(DPM) Dynamic Power Management.

whinnycampingMechanics

Nov 5, 2013 (3 years and 9 months ago)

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(
DPM
)

Dynamic Power Management.

I wanted to blog about my experience with DPM or Dynamic Power Management in VMware. From
what I hear this feature is not used by many. A
s

a system admin for years, I can understand not wanting
to power servers off. But I recently found myself looking at this feature from a home lab perspective
.
My home lab has a couple of r
ack servers, in particular Dell PowerEdge. One of the problems wi
th home
labs is the heat and the noise these servers generate. Note to those thinkin
g about
home labs
, r
ack
servers are not made to sit in your home

office.


T
hey were designed to be in racks in a climate
controlled data center
rooms
where you wouldn’
t be

trying to do things like hold a conference call with
servers screaming in the background
. But for those of us who seem to need this kind of hardware to
teach ourselves all the
latest

software, I proceed.

So, my though was if I could automate the ESXi
ho
st
startup
s

and shutdown
s
, I

could help the noise
,

the
heat situation

and
the
stress levels
.

I run v
Sphere

and a mix of ESX
i

from 4.0, 4.1, 5.0 and 5.1. If you
have to ask why, it is because I
do
support a number of different environments from stand a
lone ESX
i

to

redundant Tier4 data centers with stretched clusters between them. Enough of
the

rambling
.

To run DPM you need vCenter and you need a DRS

cluster

(doesn’t have to be HA

enabled
) of at least
two ESXi hosts. If you don’t understand how to set
up DRS

stop here and
Google

what you need on that.

I will only go over the high points in this document.

One thing you need is shared storage, and if you
don’t have a storage server, I suggest looking at a virtual storage appliance (a VM that acts as you
r
shared storage) or build/buy a NAS that is VMware compatible (most are).


The short of it is

you

create a cluster

by

(right click
ing

on your Data Center in
vSphere and select New
Cluster. Give it a name like Cluster1. Once the cluster is added, you
need to add at least two ESXi hosts
to the cluster. Right click on your Cluster1 and Add new Host, or if you have a new host

on vSphere

you
can drag and drop it into the cluster1 icon. Now to turn on DRS, right click on the cluster and edit.
Check off D
RS and Fully Automated.



I recommend Full Automation in DRS.
Basically

you wind up with a cluster that manages CPU and
Memory loads

for you

automatically
, giving you the best performance

and utilization
. Just remember
your VMs will be moving from hos
t to host within the cluster as needed t
o balance loads, which is really
no big deal.

Part of vSphere DRS is Power Management. I show it here set to Automatic and Aggressive.




Next is Host Options.

You should see all of your Cluster1 hosts and their

status. Note that in this
image one host has a status of Never for last time exited standby.


Before proceeding, you should test each host to see that it ca
n be placed in Standby and wake
up ok. To
test this, you can put each of your ESXi hosts in s
tandby one at a time, and wake them up. From
vSphere right click on a host and select Enter Standby Mode.





This will cause VMs to move to other hosts and this ESXi host will shut down. In vSphere this host will
no
t

show as powered off, but will show

as in Standby. You should then be able to right click this host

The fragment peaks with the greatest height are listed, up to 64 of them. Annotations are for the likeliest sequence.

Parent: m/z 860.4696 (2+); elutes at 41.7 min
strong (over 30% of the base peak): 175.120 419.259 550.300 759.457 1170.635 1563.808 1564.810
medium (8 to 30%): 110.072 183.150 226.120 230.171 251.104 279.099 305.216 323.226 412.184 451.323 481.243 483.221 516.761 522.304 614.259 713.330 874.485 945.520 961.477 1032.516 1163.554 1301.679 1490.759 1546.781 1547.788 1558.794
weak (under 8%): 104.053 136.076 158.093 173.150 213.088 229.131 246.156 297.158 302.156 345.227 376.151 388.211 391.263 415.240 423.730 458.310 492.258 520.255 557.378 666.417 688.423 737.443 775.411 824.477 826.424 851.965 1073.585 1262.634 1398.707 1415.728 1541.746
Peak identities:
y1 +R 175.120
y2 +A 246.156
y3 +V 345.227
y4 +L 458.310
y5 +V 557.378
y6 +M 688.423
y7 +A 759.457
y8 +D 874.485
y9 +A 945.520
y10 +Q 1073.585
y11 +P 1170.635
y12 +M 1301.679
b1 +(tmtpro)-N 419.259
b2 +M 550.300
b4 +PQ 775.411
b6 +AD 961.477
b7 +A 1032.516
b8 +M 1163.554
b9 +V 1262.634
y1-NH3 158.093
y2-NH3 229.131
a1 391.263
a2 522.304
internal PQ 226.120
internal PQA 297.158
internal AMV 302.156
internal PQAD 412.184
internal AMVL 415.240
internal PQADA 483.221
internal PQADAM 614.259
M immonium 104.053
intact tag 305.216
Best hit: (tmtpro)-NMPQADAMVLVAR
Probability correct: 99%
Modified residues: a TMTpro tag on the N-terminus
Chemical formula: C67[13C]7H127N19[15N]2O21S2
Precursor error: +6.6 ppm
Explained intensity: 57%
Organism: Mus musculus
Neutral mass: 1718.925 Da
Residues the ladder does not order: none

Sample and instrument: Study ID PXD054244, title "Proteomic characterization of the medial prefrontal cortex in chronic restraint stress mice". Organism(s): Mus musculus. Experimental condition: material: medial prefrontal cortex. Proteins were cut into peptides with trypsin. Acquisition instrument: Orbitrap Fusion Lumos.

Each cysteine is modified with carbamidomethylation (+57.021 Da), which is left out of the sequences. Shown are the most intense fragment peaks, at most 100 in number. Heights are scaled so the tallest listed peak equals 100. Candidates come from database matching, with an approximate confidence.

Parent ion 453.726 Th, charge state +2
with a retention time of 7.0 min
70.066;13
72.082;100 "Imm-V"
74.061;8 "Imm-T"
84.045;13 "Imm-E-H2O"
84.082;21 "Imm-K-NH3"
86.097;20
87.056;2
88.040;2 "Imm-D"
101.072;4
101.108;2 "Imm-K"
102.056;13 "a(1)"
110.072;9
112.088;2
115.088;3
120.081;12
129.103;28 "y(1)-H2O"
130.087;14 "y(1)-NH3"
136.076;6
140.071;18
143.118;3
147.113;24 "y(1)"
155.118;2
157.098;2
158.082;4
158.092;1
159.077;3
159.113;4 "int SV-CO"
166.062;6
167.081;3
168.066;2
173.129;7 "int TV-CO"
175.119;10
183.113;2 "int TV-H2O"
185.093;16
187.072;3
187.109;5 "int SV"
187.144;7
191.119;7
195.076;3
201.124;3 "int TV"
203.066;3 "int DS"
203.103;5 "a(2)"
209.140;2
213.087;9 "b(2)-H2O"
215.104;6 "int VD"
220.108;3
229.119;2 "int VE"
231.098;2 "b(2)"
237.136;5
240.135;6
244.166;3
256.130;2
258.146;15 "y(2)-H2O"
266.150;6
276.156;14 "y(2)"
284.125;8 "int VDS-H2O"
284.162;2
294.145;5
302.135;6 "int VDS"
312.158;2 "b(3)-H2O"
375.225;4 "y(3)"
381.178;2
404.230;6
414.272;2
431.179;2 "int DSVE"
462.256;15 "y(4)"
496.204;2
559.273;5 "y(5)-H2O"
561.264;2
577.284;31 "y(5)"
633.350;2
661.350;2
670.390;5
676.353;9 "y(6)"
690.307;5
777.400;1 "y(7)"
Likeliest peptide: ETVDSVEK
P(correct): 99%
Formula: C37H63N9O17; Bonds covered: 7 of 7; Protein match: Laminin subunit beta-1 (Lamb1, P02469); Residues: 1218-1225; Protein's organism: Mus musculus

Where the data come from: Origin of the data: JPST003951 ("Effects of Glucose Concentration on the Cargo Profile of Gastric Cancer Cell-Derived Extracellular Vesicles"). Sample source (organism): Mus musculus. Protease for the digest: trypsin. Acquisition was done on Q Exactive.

and Exit Standby
mode (
this takes some time for startup, be
patient
)
. This

is done,

in the case of my Dell
PowerEdge servers

by

a hardware feature called

WOL or Wake o
n
LAN

network adapters
.

You can see if
you have them in the Network Adapters view seen here.


Once you have verified manually that you can go into standby and exit, you’re ready for automation. I
did a lot of trials trying to get my host to

automatically
go into standby and
that is what motivated me to
write this

blog

the most. You can read up on how this

really

works, but my

simple

understanding is that
when utilization levels for both CPU and Memory get below or above
a

threshold then action is take

(or
recommended if not fully automated). So in my case what I did was use another feature of vSphere to
manipu
late load and DPM

state to help things along
.


Scheduled Tasks

Select Home in vSphere and then Scheduled Tasks

from the Management sections
. Fr
om here you have
a
list (
or maybe an empty list) of scheduled tasks.

You just right click on the list to add a New Scheduled
Task.

What I did was to set a task for VMs that I don’t need running at night (or whenever) and set the
task to shutdown the VMs
. I set one for each VM I wanted to shut down. The next thing I did was to
create tasks to migrate the remaining VMs to a single host that would remain powered on. And I put a
task in that

change cluster power settings
” to

(turn on DPM). All of these
tasks were timed at
approximately the same time. So what I have done here is to create a situation where a host has no
load and DPM
is turned on (so DPM

can
put the Host in Standby).

If this
works for you, you should see your host go to Standby in less

than 20 min.

I believe the
algorithms take a look at the last 20 min of activity to determine what to do.

If a task is placed at say 6AM to turn DPM off you will see any host in Standby mode powered on at that
time.

You can also
set

tasks to power on VM
s that will cause loads to increase over the threshold and cause a
host to be powered on in the cluster.

As a side note, if you have trouble getting the host to go into
Standby put

the host in standby manually
and see if you can increase the load on the ot
her host to cause it to power on
(come out of Standby)
.

I have been able to automate shutting down all but one host at night(it runs all my core services), and in
the AM my VMs are restarted by the scheduler and hosts are powered up. Good Luck…